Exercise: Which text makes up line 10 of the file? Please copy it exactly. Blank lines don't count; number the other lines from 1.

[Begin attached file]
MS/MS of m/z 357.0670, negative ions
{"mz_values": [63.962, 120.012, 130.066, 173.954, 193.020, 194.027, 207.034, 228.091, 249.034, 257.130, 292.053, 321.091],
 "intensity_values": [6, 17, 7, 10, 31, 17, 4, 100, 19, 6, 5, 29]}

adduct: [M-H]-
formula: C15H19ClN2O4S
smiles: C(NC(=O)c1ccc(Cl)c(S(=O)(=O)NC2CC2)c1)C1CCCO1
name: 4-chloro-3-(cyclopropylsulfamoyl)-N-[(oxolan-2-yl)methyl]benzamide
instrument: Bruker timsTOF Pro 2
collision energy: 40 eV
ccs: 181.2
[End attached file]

ccs: 181.2